What is the next step after a positive HIV test result?

A positive HIV test result often leaves a person overwhelmed with questions and concerns. It is important to remember that HIV infection can be treated effectively with the drugs used to fight it.

Treatment with anti-HIV drugs (called antiretroviral therapy or ART) is recommended for all HIV-positive people. These drugs help them live longer and healthier lives and reduce the risk of HIV transmission.

The first step after testing positive for HIV is to see a health care provider, even if you don’t feel sick. The best way to stay healthy is to get medical care and treatment with HIV drugs as soon as possible.

After testing positive for HIV, what can a person expect during their first visit with a health care provider?

After receiving positive HIV test results, a person’s first visit with a health care provider includes an examination of their health and medical history, a physical exam, and various laboratory tests.

The information collected during a person’s initial consultation is used to make decisions about the treatment of HIV infection.

What laboratory tests are used to make decisions about the treatment of HIV infection?

A health care provider reviews the results of a person’s lab tests to:

The results of the three lab tests listed below help answer those questions.

CD4 lymphocyte count
A CD4 lymphocyte count measures the number of CD4 lymphocytes in a blood sample. CD4 lymphocytes are cells of the immune system that fight infection. HIV destroys CD4 lymphocytes, thereby damaging the immune system. As HIV infection progresses, a person’s CD4 cell count drops, indicating more damage to the immune system. Treatment with HIV drugs prevents the virus from destroying CD4 cells.

Viral load
A viral load test measures the concentration of the virus in the blood (viral load). As HIV infection turns into AIDS, a person’s viral load increases. The drugs used to combat it prevent the multiplication of the virus, which reduces the viral load of the person. One goal of HIV treatment is to keep a person’s viral load so low that the virus cannot be detected by a viral load test. This is known as an undetectable viral load.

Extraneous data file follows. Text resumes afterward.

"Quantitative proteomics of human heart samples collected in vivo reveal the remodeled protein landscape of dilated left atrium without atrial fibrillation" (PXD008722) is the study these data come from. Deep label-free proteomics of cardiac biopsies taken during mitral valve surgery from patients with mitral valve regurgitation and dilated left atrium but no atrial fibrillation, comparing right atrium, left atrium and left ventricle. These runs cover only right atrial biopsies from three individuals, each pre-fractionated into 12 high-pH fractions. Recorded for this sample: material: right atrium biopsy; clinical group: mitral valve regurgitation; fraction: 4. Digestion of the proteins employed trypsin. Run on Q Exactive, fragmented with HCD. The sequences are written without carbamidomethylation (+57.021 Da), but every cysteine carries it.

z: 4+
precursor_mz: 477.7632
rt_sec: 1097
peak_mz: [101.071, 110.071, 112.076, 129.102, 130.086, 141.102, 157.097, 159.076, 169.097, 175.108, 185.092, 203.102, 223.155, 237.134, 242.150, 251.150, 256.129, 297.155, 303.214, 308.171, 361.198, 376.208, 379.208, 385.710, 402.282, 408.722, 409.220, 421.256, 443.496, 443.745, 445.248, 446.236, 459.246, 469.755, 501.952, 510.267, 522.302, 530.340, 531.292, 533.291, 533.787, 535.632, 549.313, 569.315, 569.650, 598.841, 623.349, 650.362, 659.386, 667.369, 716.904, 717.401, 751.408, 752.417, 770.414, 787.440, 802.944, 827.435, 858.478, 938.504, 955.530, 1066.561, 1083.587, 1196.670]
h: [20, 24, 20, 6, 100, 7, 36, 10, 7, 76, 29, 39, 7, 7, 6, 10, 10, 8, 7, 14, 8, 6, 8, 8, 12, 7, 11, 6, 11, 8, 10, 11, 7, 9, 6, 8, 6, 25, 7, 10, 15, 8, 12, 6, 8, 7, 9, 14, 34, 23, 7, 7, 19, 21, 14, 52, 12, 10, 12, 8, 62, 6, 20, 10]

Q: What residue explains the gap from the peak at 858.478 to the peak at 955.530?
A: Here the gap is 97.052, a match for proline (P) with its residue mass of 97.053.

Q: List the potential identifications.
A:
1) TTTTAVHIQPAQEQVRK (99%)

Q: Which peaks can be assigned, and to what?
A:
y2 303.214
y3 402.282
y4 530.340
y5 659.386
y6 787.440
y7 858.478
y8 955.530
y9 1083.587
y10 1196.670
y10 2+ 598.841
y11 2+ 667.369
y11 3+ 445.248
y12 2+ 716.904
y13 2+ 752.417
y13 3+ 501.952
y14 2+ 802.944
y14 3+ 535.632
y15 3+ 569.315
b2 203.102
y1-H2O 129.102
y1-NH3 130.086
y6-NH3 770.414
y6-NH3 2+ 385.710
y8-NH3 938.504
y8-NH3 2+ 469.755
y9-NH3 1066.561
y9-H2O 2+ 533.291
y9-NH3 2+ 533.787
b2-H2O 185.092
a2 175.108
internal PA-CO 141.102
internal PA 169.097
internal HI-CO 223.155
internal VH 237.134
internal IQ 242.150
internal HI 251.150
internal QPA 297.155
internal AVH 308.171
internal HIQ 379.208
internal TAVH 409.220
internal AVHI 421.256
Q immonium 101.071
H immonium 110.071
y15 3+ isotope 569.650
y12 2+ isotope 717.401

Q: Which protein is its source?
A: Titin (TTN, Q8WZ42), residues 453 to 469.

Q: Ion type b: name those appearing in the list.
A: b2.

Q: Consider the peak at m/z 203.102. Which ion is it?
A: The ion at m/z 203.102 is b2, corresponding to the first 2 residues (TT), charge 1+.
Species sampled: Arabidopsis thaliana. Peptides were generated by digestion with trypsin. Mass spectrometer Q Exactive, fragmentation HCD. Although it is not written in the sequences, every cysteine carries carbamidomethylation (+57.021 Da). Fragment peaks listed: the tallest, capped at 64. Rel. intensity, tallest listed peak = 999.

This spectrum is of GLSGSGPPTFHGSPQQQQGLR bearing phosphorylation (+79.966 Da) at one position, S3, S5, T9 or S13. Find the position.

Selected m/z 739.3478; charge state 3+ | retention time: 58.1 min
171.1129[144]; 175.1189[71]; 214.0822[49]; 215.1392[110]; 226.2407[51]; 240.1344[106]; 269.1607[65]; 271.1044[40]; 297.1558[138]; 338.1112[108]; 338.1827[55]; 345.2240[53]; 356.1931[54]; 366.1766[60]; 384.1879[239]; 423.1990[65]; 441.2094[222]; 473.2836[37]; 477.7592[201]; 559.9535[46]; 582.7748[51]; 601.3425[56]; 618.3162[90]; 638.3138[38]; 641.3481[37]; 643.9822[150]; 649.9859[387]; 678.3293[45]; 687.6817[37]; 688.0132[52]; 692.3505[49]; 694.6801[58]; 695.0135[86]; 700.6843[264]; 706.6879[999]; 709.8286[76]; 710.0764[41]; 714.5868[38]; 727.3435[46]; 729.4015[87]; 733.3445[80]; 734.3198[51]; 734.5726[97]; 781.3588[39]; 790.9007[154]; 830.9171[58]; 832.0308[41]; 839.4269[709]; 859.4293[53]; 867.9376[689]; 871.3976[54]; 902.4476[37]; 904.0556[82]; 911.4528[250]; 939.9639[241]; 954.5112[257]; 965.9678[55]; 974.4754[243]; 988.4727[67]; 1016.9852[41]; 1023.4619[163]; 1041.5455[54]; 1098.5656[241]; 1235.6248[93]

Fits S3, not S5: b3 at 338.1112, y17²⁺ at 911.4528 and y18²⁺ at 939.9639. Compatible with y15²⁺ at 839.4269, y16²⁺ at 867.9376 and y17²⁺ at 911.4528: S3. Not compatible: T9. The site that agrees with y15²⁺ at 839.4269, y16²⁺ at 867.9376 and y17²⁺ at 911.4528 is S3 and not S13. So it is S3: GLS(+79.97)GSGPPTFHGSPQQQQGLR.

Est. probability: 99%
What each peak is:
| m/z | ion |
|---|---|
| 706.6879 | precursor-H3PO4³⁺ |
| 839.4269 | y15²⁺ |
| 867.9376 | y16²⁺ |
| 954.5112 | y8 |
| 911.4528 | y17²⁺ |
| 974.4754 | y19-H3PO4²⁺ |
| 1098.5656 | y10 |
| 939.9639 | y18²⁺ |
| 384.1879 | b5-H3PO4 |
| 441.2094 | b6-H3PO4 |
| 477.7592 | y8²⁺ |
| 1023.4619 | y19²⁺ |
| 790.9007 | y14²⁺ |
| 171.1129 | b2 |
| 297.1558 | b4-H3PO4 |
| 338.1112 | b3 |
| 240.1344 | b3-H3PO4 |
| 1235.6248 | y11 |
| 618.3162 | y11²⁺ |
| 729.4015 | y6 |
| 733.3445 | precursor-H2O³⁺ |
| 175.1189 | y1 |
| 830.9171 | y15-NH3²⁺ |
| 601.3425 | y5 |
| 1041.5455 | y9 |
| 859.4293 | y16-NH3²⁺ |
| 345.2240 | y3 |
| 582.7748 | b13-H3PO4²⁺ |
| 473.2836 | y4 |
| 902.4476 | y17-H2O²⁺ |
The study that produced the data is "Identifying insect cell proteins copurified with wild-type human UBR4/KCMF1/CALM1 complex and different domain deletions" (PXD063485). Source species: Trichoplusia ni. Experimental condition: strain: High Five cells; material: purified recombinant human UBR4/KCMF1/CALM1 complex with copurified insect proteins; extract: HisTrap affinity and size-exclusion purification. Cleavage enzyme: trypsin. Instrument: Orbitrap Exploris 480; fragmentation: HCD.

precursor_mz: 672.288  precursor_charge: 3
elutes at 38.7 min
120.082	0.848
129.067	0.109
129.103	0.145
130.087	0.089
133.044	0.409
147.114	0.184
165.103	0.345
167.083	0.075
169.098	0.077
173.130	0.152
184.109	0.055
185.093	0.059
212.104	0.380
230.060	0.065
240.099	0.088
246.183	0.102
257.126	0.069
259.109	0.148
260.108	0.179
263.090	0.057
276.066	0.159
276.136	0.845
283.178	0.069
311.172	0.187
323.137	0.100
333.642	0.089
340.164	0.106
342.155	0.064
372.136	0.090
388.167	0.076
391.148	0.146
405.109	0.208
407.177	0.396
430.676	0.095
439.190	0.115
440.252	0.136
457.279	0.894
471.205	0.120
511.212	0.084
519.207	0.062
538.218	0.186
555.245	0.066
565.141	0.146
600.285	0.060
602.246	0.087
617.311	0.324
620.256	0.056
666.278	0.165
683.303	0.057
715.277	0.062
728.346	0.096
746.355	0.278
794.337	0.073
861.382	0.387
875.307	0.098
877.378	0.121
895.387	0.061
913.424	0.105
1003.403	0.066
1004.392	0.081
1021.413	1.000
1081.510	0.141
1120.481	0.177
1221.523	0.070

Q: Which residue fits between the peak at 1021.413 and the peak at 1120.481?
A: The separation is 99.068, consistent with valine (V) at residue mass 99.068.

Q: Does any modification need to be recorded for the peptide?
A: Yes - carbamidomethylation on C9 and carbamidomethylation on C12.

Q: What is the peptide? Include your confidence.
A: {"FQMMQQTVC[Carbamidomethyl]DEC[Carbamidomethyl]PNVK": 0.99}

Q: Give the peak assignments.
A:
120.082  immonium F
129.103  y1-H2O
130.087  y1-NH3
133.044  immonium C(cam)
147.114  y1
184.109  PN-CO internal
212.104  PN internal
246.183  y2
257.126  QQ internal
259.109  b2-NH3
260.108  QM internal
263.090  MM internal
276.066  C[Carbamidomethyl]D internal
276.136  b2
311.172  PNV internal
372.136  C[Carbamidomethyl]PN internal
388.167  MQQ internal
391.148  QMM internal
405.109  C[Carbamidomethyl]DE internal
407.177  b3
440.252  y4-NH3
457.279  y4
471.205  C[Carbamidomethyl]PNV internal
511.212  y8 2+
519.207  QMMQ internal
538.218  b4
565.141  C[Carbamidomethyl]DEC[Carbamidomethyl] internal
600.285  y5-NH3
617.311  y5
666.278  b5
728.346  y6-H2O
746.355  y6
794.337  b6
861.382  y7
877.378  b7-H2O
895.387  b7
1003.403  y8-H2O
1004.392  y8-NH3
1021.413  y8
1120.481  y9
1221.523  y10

Once treatment for HIV infection is started, the CD4 count and viral load are used to determine if the drugs used to fight HIV are actually controlling the person’s infection.

Drug resistance test (drug resistance)
Health care providers take into account many factors, including the results of a person’s drug resistance test, when recommending drugs for HIV infection. Drug resistance testing identifies which HIV drugs, if any, will not be effective against a person’s strain of HIV.

What do my lab results mean? provides more information on the tests used to monitor HIV infection and treatment for it.

After testing positive for HIV, how soon do people start taking medicines to fight the infection?

HIV-positive people should start taking HIV medicines as soon as possible after they are diagnosed with the infection. However, before starting treatment, you should be prepared to take these medications daily for the rest of your life.

Some situations, such as the lack of health insurance or the inability to pay for HIV medicines, can make it difficult for people to take them consistently. Health care providers can recommend resources to help people deal with any problems before starting HIV medications.

During a person’s first visit with a health care provider, is there time to ask questions?

Yes, an initial consultation with a health care provider is a good time to ask questions. The following are some questions that people with a new diagnosis of HIV infection often ask:

Since I have HIV, will I ever have AIDS?
What can I do to stay healthy and avoid getting other infections?
How can I avoid passing HIV to other people?
How will HIV treatment affect my lifestyle?
How should I tell my partner that I have HIV?
Is there a reason to tell my employer and my co-workers that I have HIV?
Are there support groups for people with HIV?
Are there resources available to help pay for my HIV medications

Where can I find more resources for a person who has just been diagnosed with HIV infection?

The following are resources to share with a person newly diagnosed with HIV infection:

Finding HIV Treatment Services, AIDS info fact sheet citing various resources related to HIV infection, including some to help you find a health care provider and get help paying for HIV medicines.
How to Tell Others, a website that offers tips on how to share an HIV diagnosis with others, from the Centers for HIV Prevention and Control
Questions for My Appointment, Agency for Healthcare Research and Quality document to prepare a list of questions for a health care provider